Every parent needs support and opportunities to socialize, but parents that are struggling need it even more. Be deliberate and invite single parents, parents with challenging children, and/or parents that seem isolated to participate.
     
  • Offer to be a parent helper by babysitting or playing with young children while their parent is near.
    Parents still get a break when you are attending to their child, even if they are not out of the home. Time for a shower, folding a load of laundry or simply doing anything without a child in tow relieves stress. Plus you can model good parenting behaviors and child interaction skills.

  • Encourage all parents to attend parenting classes.
    Every parent can benefit from new parenting knowledge and strategies. The more parents are encouraged and supported to invest their time in parent education; the more natural it becomes for everyone to value and make such an investment.
     
  • Invite another parent to attend parenting classes with you.
    Help another parent overcome personal barriers to participating in parenting education by demonstrating how valuable parenting knowledge is to you and how much you want to share it. Knowledge of normative child development and an array of parenting strategies are important protections against child abuse.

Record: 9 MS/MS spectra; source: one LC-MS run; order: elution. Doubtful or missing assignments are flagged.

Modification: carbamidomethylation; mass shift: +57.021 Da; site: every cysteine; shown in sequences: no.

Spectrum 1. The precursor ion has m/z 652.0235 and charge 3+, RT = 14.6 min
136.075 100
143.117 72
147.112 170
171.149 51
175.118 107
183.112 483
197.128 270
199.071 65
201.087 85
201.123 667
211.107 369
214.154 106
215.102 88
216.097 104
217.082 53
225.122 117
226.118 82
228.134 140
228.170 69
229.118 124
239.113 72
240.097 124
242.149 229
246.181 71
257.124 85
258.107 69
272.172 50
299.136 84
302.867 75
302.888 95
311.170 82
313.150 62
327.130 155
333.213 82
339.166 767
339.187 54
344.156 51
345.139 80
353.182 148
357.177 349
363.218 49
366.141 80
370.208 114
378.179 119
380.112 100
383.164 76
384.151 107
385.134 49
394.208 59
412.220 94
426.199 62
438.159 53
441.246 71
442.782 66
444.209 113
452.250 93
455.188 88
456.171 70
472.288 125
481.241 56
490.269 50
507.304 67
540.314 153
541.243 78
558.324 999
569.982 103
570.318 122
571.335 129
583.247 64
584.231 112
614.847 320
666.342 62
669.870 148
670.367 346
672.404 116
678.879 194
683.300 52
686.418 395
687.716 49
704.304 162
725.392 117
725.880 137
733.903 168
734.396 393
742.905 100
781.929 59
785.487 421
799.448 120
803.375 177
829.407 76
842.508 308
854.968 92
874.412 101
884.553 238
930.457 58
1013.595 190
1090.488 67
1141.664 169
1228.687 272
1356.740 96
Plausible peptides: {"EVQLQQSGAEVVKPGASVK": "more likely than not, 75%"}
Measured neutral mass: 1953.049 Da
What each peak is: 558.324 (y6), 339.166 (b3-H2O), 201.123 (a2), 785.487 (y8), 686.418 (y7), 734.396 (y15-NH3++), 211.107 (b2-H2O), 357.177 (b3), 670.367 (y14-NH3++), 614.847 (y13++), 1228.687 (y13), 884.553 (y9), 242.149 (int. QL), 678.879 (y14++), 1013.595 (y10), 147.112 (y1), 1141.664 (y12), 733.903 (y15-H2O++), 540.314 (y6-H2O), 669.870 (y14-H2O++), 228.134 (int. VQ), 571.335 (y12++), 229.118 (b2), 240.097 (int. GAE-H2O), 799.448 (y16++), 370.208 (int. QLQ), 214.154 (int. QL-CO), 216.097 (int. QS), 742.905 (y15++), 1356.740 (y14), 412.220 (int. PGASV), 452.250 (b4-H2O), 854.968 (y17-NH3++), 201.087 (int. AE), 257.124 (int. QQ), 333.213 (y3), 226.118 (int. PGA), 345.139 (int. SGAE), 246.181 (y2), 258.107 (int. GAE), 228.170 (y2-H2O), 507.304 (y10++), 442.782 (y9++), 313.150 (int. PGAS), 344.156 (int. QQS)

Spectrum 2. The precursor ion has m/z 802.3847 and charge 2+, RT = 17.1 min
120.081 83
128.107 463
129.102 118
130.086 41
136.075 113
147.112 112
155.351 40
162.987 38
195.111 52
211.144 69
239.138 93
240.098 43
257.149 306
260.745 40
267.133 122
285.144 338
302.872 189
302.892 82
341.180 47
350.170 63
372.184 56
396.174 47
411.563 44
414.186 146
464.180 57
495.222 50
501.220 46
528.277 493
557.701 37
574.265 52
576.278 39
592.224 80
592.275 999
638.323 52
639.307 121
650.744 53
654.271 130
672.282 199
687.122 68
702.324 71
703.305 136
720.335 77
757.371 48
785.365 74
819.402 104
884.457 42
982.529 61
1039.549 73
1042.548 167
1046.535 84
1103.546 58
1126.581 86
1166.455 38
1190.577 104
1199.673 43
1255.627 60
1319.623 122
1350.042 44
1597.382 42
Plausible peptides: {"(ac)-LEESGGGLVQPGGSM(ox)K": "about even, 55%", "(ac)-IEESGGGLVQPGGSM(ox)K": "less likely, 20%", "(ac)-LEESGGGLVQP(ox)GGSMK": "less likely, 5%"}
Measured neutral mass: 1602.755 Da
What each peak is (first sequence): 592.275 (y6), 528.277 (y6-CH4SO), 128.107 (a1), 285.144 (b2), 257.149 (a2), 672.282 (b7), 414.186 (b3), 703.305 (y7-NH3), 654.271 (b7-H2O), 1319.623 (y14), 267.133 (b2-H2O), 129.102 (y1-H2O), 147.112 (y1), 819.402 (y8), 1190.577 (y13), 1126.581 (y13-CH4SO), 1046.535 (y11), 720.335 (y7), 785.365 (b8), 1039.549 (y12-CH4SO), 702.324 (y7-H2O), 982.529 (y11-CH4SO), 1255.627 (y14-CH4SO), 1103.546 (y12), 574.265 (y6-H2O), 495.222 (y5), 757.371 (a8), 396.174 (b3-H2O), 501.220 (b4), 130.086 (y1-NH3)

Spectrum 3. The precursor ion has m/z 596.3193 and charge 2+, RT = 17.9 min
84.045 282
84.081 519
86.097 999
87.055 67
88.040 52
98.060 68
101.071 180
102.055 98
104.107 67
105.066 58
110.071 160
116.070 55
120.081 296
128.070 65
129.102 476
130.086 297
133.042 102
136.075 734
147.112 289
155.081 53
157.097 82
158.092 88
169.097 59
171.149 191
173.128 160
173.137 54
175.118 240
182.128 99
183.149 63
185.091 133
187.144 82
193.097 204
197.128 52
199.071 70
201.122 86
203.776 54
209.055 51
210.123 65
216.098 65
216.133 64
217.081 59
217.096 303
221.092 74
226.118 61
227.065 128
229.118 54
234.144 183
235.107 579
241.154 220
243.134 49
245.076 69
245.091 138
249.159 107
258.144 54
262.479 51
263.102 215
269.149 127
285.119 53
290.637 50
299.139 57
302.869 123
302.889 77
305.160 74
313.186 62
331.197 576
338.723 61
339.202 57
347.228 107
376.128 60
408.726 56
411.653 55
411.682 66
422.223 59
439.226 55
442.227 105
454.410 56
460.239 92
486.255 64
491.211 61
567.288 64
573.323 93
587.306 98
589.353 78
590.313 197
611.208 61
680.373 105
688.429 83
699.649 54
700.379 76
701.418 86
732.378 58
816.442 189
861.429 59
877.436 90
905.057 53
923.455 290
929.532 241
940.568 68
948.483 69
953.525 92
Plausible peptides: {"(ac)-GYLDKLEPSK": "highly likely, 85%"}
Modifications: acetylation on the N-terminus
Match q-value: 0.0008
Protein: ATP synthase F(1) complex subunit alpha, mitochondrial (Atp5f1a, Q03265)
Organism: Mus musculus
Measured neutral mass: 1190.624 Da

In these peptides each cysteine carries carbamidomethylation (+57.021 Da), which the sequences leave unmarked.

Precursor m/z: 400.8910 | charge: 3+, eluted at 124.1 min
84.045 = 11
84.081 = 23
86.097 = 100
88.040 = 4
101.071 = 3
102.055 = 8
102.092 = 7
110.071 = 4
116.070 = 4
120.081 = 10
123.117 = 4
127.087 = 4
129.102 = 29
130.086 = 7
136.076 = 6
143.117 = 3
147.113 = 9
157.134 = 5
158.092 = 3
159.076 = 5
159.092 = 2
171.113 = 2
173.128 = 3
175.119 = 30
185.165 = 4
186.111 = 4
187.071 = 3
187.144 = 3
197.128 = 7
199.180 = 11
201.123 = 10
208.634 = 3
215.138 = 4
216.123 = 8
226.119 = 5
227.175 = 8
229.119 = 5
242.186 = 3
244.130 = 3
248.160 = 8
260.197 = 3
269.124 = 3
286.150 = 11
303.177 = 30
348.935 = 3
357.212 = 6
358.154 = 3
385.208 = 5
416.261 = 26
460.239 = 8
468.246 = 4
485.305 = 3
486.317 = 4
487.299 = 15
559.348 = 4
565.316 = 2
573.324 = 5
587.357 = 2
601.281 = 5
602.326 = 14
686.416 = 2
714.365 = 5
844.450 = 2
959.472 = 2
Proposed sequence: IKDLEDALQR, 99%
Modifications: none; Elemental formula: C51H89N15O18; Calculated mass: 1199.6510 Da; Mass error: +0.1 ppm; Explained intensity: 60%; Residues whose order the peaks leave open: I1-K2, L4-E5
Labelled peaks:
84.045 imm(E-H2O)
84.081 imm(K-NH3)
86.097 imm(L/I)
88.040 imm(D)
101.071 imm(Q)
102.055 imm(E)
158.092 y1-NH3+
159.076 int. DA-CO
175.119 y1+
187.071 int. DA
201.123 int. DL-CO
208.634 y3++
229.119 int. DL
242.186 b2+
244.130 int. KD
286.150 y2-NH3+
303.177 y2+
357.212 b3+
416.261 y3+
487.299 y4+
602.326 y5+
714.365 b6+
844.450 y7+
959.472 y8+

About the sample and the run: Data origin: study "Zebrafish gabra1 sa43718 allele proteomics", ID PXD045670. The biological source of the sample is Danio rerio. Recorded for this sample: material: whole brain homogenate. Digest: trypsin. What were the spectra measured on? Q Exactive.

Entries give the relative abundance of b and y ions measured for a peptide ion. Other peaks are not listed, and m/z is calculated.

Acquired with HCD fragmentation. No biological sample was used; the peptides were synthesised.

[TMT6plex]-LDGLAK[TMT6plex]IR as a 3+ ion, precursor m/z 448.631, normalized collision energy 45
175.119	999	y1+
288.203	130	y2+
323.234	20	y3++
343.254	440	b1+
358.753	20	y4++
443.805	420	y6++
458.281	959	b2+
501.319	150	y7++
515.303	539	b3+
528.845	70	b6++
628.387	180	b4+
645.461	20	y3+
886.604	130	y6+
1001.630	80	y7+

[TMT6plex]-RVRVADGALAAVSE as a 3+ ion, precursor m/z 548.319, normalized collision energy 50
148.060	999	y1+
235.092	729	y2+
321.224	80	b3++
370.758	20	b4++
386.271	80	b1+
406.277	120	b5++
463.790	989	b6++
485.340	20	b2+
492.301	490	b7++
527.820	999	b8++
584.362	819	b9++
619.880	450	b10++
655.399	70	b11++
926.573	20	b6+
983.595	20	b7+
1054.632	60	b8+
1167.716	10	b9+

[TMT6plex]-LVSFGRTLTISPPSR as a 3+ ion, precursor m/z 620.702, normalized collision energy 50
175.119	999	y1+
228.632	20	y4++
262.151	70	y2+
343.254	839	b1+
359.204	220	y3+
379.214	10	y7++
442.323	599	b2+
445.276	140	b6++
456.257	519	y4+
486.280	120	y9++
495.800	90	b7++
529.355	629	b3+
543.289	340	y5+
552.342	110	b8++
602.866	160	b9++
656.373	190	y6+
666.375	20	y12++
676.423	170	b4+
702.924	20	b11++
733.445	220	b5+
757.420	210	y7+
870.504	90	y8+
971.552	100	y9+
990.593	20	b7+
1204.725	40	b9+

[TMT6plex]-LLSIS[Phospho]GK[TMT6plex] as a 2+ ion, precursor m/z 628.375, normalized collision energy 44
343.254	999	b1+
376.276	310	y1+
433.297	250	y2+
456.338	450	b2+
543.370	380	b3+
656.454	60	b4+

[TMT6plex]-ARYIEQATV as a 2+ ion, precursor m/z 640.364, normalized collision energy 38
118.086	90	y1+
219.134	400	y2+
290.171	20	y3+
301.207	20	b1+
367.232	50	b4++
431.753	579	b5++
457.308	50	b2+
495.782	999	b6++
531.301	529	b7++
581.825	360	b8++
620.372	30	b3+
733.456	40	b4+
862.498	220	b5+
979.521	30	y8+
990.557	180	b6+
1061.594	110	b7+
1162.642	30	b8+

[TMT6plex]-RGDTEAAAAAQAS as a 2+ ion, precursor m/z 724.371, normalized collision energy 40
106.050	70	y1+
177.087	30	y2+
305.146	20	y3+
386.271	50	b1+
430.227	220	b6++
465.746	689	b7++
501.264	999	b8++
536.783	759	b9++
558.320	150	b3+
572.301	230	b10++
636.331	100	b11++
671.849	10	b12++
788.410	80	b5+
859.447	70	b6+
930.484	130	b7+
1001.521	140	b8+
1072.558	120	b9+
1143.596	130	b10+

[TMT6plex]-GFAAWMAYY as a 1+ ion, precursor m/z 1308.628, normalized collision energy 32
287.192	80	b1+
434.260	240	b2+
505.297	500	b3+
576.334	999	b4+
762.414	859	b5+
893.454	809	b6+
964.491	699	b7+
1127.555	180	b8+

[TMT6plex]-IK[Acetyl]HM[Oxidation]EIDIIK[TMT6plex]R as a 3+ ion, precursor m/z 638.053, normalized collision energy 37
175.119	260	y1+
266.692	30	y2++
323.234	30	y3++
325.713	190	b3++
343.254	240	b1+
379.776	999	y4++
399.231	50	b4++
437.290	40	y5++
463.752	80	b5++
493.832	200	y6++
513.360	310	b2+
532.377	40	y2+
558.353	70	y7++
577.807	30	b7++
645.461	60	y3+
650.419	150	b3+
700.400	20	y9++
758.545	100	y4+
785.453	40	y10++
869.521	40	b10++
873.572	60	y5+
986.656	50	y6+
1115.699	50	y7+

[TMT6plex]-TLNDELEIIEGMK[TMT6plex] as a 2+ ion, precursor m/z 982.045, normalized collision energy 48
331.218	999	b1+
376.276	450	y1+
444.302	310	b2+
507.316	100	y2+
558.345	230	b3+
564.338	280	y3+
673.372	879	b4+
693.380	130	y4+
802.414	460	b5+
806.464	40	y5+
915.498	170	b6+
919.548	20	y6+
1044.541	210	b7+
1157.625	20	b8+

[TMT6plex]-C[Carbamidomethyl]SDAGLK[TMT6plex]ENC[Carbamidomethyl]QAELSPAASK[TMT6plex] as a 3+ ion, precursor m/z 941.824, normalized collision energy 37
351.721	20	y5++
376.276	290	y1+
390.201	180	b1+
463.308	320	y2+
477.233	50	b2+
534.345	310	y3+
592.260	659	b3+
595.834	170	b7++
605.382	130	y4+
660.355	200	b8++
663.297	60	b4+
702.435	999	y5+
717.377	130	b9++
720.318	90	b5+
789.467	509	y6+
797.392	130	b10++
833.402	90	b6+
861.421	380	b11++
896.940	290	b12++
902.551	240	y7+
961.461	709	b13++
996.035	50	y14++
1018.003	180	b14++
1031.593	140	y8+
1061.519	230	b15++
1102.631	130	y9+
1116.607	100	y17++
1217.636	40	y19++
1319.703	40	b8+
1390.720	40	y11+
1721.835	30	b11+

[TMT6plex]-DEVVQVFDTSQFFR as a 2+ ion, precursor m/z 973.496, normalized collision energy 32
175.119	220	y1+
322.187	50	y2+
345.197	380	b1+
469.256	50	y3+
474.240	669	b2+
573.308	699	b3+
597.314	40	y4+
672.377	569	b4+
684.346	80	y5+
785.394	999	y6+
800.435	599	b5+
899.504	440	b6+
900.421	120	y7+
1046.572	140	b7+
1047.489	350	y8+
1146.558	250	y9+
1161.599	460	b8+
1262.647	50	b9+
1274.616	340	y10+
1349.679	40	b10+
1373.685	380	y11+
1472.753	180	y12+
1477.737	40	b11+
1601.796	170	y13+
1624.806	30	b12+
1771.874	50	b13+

• Support local organizations that offer parenting classes, respite services, or free parent-child resources and activities.
    Your financial contribution, volunteer hours or promotion of local organizations that support parents can make a huge difference in the ability to continue offering services, the variety of services available and the number of parents reached.
     
  • Learn about the protective factors that make families stronger and increase the likelihood that their children will be safe and healthy. Then share that information with others.  
    The 5 protective factors (parental resilience, knowledge of parenting and child development, social connections, concrete supports in times of need, social emotional competence of children) are attributes and skills that help families withstand challenges and promote the healthy growth of their children.